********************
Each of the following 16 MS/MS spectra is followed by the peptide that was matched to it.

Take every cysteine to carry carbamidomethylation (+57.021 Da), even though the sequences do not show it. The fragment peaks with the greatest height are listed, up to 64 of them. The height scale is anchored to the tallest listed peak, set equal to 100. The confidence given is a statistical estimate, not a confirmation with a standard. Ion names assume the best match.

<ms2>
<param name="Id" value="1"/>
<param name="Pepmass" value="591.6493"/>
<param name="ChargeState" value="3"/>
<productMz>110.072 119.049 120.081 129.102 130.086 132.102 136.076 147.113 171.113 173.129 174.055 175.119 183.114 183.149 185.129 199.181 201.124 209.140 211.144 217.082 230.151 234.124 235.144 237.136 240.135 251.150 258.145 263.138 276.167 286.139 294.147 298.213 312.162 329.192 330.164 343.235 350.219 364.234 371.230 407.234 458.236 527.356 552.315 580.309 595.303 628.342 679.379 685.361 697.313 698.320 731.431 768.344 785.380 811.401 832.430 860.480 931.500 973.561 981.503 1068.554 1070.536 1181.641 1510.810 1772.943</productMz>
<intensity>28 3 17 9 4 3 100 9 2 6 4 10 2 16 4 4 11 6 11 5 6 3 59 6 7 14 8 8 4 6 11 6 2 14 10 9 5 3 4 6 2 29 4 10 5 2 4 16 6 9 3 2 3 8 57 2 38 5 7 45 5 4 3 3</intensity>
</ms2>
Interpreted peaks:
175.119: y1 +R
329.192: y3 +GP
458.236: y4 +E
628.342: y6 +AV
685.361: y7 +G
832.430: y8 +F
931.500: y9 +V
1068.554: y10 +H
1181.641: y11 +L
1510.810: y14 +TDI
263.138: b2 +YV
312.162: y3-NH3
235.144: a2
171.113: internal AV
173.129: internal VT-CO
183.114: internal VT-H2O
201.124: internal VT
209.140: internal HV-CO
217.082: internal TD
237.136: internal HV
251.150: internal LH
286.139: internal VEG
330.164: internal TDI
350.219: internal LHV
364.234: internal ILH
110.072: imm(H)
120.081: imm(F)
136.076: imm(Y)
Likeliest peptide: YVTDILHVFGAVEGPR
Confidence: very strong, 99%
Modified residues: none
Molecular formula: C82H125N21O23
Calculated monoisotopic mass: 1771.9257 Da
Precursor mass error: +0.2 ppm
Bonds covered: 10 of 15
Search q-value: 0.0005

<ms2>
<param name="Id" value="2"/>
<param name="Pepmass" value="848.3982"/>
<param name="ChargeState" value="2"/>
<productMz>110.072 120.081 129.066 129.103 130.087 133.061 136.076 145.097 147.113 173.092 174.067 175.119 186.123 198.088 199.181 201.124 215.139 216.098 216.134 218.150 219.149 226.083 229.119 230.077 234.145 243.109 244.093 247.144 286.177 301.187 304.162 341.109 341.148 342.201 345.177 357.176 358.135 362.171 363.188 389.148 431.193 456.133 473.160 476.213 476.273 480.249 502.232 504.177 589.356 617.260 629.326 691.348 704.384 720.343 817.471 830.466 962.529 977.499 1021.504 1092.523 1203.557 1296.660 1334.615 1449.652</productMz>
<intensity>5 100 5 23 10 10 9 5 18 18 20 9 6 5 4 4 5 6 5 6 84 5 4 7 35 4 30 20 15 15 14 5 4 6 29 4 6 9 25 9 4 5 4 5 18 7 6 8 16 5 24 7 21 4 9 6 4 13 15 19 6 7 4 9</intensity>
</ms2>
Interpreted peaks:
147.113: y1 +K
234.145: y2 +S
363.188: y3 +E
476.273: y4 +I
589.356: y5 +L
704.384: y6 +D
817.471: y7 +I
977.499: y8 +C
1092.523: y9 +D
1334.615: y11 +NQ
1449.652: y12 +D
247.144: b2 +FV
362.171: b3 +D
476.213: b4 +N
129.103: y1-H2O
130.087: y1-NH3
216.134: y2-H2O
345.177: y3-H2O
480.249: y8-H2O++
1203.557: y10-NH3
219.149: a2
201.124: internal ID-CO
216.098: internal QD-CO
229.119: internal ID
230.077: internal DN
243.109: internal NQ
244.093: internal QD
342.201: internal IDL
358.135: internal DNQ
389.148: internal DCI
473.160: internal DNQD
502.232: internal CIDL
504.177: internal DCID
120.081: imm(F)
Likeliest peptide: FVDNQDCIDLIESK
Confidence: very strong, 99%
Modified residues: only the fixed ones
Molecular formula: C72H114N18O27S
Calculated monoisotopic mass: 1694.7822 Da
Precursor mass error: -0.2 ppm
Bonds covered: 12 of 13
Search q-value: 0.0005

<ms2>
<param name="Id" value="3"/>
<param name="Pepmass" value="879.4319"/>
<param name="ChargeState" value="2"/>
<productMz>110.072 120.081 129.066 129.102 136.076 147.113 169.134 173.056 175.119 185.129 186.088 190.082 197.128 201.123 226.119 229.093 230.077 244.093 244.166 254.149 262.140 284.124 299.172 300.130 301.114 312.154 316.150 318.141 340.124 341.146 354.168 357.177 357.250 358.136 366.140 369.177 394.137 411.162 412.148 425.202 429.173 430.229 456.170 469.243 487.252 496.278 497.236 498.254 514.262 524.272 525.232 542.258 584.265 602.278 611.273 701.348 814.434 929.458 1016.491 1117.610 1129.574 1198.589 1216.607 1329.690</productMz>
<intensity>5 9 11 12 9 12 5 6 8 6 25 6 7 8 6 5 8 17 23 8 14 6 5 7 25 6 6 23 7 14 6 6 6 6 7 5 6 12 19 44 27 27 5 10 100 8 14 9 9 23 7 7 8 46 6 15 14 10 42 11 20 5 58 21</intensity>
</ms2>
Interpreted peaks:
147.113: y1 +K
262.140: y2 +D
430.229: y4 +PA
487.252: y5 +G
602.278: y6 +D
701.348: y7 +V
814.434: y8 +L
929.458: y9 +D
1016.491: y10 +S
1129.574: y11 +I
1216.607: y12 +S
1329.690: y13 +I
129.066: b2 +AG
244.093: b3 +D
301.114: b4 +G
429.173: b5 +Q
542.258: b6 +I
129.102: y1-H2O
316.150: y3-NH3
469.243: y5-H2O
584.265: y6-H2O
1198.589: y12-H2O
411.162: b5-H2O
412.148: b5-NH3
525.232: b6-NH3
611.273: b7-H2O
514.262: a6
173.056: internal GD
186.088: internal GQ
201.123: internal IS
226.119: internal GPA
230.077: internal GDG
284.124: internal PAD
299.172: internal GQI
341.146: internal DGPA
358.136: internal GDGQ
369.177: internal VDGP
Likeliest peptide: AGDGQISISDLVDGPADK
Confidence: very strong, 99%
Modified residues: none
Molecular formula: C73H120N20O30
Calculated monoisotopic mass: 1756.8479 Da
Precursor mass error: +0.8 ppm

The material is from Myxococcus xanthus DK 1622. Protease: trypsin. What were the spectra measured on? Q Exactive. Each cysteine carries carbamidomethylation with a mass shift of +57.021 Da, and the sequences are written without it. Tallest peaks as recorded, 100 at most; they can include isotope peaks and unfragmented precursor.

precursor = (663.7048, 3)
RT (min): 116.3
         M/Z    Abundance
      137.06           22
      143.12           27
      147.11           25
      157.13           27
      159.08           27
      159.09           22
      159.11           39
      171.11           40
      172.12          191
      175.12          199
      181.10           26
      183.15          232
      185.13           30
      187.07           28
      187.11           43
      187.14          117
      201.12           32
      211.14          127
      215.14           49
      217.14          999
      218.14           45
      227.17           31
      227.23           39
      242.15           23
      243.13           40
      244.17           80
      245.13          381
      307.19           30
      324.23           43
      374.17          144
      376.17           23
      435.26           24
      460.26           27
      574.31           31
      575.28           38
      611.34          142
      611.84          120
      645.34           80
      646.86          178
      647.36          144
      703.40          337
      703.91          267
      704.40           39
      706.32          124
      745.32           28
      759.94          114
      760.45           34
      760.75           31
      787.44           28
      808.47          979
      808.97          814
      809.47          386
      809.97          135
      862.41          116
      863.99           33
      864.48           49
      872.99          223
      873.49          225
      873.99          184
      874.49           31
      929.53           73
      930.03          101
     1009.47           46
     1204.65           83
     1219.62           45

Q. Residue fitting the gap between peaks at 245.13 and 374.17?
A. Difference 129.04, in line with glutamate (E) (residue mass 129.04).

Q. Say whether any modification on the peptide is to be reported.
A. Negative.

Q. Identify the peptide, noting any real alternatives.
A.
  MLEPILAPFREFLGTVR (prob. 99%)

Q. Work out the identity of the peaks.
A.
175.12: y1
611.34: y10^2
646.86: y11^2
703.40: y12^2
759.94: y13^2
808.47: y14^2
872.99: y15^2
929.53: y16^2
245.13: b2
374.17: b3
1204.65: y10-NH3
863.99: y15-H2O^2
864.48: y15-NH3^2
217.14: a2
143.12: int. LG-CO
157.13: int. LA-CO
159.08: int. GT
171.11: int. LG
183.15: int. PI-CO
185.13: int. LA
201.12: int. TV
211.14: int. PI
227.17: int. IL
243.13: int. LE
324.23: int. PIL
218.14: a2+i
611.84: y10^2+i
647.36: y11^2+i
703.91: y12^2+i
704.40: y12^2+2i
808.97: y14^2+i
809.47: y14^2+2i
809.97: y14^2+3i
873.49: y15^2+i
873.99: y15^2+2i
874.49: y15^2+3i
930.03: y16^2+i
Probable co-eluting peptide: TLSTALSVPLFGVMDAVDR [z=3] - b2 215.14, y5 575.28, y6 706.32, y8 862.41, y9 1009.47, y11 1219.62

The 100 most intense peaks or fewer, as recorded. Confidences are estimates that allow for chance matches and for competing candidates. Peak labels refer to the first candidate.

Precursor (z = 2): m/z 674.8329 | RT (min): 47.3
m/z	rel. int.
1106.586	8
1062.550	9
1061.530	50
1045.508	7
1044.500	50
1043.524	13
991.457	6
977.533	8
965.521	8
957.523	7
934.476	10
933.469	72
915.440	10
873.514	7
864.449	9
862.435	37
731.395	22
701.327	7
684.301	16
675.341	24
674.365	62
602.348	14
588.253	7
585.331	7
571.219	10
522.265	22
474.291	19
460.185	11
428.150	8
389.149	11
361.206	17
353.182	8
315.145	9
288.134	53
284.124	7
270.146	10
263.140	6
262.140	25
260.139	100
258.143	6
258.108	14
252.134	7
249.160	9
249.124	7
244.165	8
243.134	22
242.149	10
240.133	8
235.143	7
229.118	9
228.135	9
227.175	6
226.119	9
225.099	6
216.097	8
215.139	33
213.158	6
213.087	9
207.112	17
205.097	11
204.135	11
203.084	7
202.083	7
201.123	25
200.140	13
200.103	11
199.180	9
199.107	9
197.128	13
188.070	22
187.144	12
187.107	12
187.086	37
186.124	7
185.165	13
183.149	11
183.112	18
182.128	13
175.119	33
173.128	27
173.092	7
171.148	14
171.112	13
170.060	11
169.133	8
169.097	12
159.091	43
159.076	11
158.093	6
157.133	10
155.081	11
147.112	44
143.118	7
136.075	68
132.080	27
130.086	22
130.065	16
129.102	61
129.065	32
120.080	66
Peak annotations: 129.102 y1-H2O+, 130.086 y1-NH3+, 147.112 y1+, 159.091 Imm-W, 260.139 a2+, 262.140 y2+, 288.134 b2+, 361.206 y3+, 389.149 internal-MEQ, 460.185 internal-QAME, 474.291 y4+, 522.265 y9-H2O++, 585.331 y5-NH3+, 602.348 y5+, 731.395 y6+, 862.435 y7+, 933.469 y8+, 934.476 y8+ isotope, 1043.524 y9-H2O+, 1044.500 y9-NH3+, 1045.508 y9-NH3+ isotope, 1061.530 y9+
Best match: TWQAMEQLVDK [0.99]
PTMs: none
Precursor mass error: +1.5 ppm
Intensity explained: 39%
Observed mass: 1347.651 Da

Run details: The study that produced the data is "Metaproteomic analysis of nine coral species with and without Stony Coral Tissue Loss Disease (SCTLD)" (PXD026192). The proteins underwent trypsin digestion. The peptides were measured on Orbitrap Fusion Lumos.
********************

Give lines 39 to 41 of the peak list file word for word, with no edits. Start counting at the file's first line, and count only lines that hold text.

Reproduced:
Likeliest peptide: YVTDILHVFGAVEGPR
Confidence: very strong, 99%
Modified residues: none